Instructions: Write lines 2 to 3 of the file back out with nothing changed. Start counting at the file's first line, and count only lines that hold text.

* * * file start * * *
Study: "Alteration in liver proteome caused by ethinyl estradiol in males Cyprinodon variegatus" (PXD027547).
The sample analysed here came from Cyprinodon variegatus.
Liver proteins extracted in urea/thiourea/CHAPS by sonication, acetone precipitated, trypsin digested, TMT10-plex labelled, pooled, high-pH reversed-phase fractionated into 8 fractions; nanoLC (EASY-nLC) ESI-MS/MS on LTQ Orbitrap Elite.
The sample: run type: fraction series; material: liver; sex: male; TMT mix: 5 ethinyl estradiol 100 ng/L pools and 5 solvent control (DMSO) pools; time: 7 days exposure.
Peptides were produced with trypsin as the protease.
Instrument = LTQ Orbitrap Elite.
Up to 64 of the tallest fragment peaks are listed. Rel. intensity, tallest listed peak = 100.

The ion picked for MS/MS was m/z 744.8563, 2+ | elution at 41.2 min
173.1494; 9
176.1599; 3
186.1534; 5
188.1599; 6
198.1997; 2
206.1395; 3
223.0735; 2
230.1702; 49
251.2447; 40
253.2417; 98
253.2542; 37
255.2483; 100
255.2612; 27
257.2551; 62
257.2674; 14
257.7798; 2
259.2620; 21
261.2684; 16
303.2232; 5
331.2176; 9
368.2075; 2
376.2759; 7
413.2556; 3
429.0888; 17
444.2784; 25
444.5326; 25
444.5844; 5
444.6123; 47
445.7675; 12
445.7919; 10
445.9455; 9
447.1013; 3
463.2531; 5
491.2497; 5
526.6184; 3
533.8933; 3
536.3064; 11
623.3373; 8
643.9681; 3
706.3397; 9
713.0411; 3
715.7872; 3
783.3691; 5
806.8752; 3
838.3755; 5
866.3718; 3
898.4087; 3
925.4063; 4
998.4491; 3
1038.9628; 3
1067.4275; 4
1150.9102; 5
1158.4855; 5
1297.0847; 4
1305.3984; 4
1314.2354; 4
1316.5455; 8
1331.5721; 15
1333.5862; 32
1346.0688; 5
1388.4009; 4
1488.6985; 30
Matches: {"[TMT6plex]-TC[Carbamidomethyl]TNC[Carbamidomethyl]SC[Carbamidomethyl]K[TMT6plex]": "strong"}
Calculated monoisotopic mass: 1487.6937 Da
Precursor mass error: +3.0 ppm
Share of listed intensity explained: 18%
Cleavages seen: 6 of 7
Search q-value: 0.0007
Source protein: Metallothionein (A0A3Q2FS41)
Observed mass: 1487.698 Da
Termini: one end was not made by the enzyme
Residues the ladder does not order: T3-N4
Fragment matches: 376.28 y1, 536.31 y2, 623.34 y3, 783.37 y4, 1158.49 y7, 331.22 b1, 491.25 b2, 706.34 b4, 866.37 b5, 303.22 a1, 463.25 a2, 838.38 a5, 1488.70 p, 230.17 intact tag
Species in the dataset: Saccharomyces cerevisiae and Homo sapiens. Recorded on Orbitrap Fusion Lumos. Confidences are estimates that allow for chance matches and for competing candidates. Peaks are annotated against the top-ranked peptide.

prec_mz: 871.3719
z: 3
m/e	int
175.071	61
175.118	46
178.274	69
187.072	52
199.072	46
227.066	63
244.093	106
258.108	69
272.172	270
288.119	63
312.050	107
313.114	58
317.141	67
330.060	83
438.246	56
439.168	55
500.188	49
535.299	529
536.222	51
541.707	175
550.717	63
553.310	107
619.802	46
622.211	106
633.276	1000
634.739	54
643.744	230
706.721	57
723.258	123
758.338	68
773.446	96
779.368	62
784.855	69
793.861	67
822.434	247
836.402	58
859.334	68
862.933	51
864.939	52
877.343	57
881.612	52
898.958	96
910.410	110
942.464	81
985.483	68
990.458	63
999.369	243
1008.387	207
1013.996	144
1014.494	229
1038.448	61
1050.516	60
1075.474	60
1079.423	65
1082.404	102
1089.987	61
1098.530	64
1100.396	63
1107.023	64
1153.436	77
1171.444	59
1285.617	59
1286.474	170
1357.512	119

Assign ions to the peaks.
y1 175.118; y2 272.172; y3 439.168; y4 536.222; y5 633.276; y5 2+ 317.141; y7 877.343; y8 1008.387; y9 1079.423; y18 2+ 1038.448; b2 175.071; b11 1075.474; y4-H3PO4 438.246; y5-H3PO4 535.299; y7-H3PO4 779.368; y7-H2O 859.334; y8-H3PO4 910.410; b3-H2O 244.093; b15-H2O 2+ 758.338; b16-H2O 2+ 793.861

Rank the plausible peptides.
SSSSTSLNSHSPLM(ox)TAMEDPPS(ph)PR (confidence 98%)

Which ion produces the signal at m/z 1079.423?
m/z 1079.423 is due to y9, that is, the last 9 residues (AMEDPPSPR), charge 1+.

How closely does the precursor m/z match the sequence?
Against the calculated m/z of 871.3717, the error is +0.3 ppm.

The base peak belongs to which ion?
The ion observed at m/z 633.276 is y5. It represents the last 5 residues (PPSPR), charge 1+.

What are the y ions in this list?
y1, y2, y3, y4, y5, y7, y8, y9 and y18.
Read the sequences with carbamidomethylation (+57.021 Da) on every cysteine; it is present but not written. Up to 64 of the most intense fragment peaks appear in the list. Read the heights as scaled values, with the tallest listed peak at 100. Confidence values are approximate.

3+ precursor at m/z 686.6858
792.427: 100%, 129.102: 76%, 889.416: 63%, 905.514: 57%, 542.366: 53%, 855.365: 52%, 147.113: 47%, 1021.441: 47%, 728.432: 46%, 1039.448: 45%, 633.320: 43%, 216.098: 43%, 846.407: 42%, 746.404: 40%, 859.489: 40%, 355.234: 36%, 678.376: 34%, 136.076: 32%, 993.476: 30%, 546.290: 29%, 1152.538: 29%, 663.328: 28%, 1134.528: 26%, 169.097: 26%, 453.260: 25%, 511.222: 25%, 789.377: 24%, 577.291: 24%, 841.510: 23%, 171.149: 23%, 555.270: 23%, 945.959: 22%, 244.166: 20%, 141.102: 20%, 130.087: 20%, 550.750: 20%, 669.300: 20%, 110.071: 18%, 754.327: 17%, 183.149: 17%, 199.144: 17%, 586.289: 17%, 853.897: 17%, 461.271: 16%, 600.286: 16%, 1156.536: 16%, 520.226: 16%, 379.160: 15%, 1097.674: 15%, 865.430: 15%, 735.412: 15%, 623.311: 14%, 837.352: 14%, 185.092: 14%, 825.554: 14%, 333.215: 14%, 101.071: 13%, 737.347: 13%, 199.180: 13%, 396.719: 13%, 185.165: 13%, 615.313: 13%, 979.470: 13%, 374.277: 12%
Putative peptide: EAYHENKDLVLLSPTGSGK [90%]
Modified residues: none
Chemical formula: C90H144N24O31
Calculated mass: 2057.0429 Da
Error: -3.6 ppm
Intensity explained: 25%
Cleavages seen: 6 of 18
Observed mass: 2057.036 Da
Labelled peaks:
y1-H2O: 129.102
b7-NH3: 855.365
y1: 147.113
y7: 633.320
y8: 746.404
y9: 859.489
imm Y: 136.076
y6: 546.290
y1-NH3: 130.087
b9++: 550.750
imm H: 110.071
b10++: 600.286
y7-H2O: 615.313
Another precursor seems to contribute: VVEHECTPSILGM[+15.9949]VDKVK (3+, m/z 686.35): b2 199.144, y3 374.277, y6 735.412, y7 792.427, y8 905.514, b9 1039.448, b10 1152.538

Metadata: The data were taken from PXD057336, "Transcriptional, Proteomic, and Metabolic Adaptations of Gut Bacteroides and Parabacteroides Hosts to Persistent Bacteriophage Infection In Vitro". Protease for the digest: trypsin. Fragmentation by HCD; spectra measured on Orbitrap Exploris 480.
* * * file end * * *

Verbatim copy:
The sample analysed here came from Cyprinodon variegatus.
Liver proteins extracted in urea/thiourea/CHAPS by sonication, acetone precipitated, trypsin digested, TMT10-plex labelled, pooled, high-pH reversed-phase fractionated into 8 fractions; nanoLC (EASY-nLC) ESI-MS/MS on LTQ Orbitrap Elite.